When one thinks about “valence” in positive and negative senses, it may be helpful to think about the positive and negative sides of overall wellbeing. The positive valence side is made up of positive states of satisfaction, contentment, and relaxation, while the negative valence side is made up of states of suffering, distress, sadness, or anger. To see these exact states of wellbeing and positive or negative valence change in a human being in a short time (1 hour to 3 weeks generally) is amazing, and it’s amazing to see such dramatic shifts happen coincidentally with shifts in brain patterns and rhythms, while life situations remain relatively constant.
I’m convinced that the key to wellbeing as the key to positive valence is in the brain rhythms and not simply situational. I’m convinced that when I realize these brain rhythms are driving my perception of my own wellbeing in the moment, and the situation I find myself in at that moment is only a temporary state, my personal power, confidence, and overall wellbeing are as great as they can be.
As the world studies and better understands what the NIMH is encouraging in their effort to seek RDoC research, I’m also convinced that the world will be a better place; We humans won’t be as apt to react in ways disproportionate to a situation and we will endeavor as individuals and collectively toward a greater sense of wellbeing—a positive valence—driven by a balanced brain.
It is important for us all to respect and honor this brain power.
We need heroes and heroines, people to look up to--those significantly demonstrating the best life has to offer, who can show us the way through life. I’ve found a new personal hero, and the book about him is entitled Unbroken by Laura Hillenbrand. She is the author of another book I love entitled Seabiscuit, a story of a race horse whose heart to compete and live life to its fullest was a symbol to millions of people during the depression.
Unbroken is the story of a World War II veteran--Louis Zamperini--who was lost at sea for 47 days and then captured and tortured by the enemy for two years. It is an amazing story of survival, ingenuity, resilience, and forgiveness. I’m humbled to learn of this kind of person, this kind of life force. Though he is no longer with us (he passed to the next life on July 2, 2014 at the age of 97), this is a life that matters and will always matter. This is a life we can seek to emulate in positive ways.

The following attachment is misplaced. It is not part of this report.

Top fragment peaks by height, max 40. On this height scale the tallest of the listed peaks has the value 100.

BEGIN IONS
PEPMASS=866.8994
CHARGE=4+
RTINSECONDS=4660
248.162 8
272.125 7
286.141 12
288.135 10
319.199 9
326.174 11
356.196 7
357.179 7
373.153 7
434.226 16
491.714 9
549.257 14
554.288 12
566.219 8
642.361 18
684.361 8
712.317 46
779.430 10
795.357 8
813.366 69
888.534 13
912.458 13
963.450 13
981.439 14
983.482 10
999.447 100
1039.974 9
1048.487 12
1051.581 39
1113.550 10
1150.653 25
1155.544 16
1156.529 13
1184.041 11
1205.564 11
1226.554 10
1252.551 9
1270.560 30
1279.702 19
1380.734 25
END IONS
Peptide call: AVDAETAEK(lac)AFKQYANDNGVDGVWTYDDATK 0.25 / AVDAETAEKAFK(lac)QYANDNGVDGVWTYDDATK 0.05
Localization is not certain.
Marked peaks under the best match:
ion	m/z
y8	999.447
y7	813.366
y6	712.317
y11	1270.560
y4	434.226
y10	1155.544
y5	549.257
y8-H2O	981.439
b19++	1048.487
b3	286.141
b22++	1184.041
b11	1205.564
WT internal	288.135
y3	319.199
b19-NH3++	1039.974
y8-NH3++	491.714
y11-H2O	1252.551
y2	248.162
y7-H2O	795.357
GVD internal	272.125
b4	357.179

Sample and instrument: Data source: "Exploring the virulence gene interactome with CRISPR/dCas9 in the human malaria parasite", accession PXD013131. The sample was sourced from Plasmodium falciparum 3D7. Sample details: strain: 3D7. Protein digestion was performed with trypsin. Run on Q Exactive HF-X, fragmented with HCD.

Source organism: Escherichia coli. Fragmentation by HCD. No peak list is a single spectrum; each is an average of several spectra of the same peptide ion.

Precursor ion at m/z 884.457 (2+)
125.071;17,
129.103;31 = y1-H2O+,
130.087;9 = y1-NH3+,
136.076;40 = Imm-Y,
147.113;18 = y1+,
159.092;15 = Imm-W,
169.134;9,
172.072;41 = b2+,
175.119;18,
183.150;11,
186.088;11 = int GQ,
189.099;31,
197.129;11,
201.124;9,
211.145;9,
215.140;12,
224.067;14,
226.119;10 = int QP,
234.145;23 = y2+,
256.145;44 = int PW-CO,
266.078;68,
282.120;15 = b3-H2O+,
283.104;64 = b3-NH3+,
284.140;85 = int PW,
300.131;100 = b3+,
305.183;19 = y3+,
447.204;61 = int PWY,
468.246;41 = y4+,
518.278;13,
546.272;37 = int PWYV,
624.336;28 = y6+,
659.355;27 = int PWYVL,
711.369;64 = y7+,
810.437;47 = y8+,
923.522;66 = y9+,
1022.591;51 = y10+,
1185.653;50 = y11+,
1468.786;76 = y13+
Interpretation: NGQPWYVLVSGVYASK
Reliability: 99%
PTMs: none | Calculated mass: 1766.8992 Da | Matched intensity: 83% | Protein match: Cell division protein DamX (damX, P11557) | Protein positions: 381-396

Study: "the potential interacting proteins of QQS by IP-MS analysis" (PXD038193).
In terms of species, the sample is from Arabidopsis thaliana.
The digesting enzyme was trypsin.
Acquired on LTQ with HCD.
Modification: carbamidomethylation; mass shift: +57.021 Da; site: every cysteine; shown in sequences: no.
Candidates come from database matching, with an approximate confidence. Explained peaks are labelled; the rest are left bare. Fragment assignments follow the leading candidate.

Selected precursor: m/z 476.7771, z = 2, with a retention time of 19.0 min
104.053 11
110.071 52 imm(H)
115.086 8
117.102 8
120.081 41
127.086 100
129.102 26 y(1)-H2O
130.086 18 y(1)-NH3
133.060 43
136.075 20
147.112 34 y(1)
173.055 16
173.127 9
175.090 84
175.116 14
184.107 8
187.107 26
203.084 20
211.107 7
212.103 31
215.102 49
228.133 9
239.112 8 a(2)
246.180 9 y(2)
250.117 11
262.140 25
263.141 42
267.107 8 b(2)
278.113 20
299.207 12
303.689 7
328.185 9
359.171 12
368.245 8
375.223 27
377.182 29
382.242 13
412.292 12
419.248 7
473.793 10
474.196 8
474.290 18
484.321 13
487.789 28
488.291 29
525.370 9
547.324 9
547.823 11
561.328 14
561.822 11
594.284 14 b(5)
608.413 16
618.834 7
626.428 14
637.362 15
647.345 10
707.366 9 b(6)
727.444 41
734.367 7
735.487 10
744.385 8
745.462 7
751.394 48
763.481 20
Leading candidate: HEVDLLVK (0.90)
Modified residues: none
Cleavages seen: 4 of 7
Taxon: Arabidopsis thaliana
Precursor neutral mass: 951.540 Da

I believe it doesn’t require such dramatic circumstances of incredible hardship for us to help our brain to reset itself and seek to do the right thing for the long term. At least I believe that's the case if the brain is properly balanced. Sometimes, I believe, extreme trauma can have an extremely positive imprint on our lives. Extreme trauma is often that which causes us to seek that which is truly important and leave all of the rest of the stuff of life to fend for itself. I don’t think I could have done that without balancing my brain. And, I don’t think I would have sought to balance my brain unless/until I was forced to seek assistance. And then, as it happened, it was an inside-to-outside experience. Having a brain that would move into a state of deep relaxation and reset itself–wow, I had no concept how truly incredible that opportunity was and will continue to be for me.
Louis Zamperini is a hero beyond imagination. And, given the capacity for each of us to function with a balanced brain, to prioritize what is important, we become, I believe, small heroes and heroines whose life matters greatly, much beyond our own time. I salute a balanced brain to lead us all to a life that matters.